It sounds as bad as love. Like that breathless high that hits you the first time she takes your hand. Like that gutless low when you let her leave with someone else. Like that last streetlit mile, skulking home with stones in your shoes, clutching a rejection and a flattened heart.
With its silken soul strings and Kurt Wagner's downbeat bar-room mumbles, few bands can capture the grandeur, the gloom and the sheer soul-consuming melodrama of love as Lambchop. Their songs shrug with failure, smirk with hope and glide with the kind of blistered, whispered, lingering beauty that you can only replicate once you’ve actually felt it.
But you get the feeling that Kurt Wagner’s been writing too many love songs. Worry that he spends too long reciting and remembering every half-stuttered sentence, panicked silence and half-written break-up note in his head. Surely, if you invest as much in your songs as in the loves they’re written about, each new album must be hell to make; a slow torture of blood and poetry.
'Aw C'mon/No, You C'mon' is a double album. A concept album. The culmination of Wagner’s resolution to write a song a day. Dissappointingly, it might also be the most frustrating and inconsistent record they’ve ever released. It’s a miracle he survived…
Stepping back from the humble piano elegies of 'Is a Woman' and half-returning to the delicious string-swept grandeur of 'Nixon', much of the material on these two albums (and there’s really little difference between them) is Lambchop at their most old-slipper comfortable. In Nothing But A Blur From A Bullet Train, piano, violin and guitar figures waft like cigarette smoke while Wagner rambles through his lovelorn muse; just like old times.
Of course, there are some moments of truly astounding beauty here. ‘Steve McQueen’ is a swollen, heartbled epiphany of a tune; a silencing whirl of dizzied strings and brushed guitar. ‘Listen,’ the penultimate flourish on the otherwise lacklustre ‘No You C’mon,’ is full of dewy-eyed grace, rolling piano lines and “don’t leave” pleas from a lover struggling to get it right (“I’ll listen to what you have to say”). Also worthy of mention is ‘Aw C’mon’s' luxuriant ‘Action Figure’ and ‘About My Lighter’ – a jaunty sunshine strut that pushes all the right rhythm ‘n blues buttons.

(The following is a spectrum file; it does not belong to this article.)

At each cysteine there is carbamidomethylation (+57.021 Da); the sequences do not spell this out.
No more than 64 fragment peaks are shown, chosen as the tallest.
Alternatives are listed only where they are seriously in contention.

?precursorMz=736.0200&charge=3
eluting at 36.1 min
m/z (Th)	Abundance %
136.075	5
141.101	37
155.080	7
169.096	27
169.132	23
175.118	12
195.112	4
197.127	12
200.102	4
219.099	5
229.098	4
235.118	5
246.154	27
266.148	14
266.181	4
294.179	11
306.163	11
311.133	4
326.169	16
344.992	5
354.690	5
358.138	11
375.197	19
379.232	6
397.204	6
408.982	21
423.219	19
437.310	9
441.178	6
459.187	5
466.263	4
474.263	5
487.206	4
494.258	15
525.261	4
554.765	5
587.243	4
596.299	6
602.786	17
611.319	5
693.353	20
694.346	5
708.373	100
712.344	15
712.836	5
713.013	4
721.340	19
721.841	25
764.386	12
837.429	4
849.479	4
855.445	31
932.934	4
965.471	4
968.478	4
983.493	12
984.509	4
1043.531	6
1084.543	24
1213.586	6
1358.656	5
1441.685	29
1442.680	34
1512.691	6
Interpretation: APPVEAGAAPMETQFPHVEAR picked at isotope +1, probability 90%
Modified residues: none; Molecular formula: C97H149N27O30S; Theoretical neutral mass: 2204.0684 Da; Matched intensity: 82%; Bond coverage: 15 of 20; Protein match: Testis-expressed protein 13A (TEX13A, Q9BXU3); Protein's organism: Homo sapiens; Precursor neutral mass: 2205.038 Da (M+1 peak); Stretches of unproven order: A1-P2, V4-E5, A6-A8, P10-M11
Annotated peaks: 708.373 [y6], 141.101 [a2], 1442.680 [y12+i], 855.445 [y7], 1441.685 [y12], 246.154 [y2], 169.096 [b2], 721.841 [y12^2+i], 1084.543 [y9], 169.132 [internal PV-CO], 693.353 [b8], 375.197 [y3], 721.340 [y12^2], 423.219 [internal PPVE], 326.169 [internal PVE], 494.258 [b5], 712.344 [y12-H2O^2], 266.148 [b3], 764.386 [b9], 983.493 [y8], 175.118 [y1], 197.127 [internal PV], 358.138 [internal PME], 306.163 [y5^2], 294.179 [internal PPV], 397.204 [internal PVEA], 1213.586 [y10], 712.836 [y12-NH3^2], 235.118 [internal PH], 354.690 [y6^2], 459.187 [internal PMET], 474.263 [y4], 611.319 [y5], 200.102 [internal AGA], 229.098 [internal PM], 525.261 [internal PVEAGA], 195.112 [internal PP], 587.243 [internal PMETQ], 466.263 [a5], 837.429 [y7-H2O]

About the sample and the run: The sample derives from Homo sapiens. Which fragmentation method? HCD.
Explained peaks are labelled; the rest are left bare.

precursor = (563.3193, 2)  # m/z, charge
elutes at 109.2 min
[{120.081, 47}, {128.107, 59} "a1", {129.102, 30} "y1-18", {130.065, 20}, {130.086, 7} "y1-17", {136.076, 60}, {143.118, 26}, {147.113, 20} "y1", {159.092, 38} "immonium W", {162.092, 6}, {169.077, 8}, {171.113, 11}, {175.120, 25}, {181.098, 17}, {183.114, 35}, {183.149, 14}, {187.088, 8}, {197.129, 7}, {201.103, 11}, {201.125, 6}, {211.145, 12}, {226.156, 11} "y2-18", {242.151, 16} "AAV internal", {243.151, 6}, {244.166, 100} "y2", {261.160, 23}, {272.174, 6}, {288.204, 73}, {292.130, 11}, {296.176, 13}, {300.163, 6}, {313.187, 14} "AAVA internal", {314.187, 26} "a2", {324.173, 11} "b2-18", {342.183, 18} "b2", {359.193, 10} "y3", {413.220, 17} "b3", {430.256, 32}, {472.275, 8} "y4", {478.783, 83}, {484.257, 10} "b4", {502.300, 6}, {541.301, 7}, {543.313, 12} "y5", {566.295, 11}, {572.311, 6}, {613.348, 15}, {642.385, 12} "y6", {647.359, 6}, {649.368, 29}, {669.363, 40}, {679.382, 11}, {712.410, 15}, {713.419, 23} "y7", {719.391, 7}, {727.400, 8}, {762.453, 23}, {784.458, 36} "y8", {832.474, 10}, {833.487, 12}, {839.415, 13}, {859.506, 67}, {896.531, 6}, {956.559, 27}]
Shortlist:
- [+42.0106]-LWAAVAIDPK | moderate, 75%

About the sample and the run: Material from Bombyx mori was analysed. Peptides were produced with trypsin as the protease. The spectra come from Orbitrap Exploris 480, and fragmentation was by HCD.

But beauty is fleeting. It can’t be forced or fudged or faked; it’s either there or it’s not. And for the first time in Lambchop’s career, it’s annoyingly absent. Notice the way whole songs skulk past without you ever noticing; how half the material here is ornate but unmemorable muzak, with all the emotional force of a feather. Notice how the drunken, punkish nu-garage of ‘Nothing Adventurous Please’ is less a shot of inspired genre-bending, and more a tired off-cut from an Uncle Tulepo album; and how ‘Women Help To Create The Kind of Men They Despise’ is a self-consciously ‘quirky’ mess of jarring improv-jazz. But most frustratingly, notice how on too many of these songs, Kurt Wagner’s voice has veered from the soulful common-man croon used on ‘Nixon’ to the kind of bass-heavy gutter-grumble that makes a sham of songs like ‘There’s Still Time;’ garbling his lyrics ‘till the ‘skip’ button becomes a blessing.
In the end, Aw C'mon/No You C'mon is the sound of a band tied up with its own clichés; two albums of aimless beauty that rely on tired formulas and velveteen arrangements to conceal the fact that at their heart lies some of the weakest, most un-affecting songs that Kurt Wagner has ever written.
What Wagner will do to dig himself out of this rut is anyone’s guess. Hopefully he’ll go for quality over quantity; get the gravel out of his voice and teach his songs how to touch again. Because at the moment, Lambchop don’t sound as bad as love after all. Love sounds much, much worse…
5Neil Robertson's Score